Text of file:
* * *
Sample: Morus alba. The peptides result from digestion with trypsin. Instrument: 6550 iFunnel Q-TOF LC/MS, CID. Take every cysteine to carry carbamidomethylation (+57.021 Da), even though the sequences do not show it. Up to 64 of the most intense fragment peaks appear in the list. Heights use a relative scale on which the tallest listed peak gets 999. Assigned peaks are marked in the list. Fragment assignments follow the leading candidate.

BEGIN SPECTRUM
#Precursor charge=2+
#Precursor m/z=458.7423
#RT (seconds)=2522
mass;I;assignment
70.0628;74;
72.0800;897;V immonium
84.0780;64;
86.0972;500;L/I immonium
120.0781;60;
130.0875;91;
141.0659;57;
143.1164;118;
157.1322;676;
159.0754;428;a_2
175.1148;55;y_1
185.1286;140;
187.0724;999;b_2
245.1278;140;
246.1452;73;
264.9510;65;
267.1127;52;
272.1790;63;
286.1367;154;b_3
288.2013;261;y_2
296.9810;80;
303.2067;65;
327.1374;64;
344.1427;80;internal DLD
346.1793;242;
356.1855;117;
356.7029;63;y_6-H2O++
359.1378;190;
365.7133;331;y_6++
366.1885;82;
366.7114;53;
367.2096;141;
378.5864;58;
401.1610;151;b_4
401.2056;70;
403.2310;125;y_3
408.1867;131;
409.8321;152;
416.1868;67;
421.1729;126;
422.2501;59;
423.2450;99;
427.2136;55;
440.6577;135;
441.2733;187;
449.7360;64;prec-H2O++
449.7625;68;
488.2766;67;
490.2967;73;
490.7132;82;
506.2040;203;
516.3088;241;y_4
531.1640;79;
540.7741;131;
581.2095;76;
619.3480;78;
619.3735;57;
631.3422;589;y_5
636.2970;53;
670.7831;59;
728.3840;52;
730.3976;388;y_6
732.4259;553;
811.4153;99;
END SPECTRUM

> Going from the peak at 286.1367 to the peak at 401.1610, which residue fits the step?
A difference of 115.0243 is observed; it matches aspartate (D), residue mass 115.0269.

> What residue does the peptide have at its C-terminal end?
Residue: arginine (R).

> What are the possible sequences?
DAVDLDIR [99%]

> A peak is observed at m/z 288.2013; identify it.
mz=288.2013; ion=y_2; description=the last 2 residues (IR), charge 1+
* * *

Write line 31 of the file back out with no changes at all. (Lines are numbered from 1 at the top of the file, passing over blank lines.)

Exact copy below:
346.1793;242;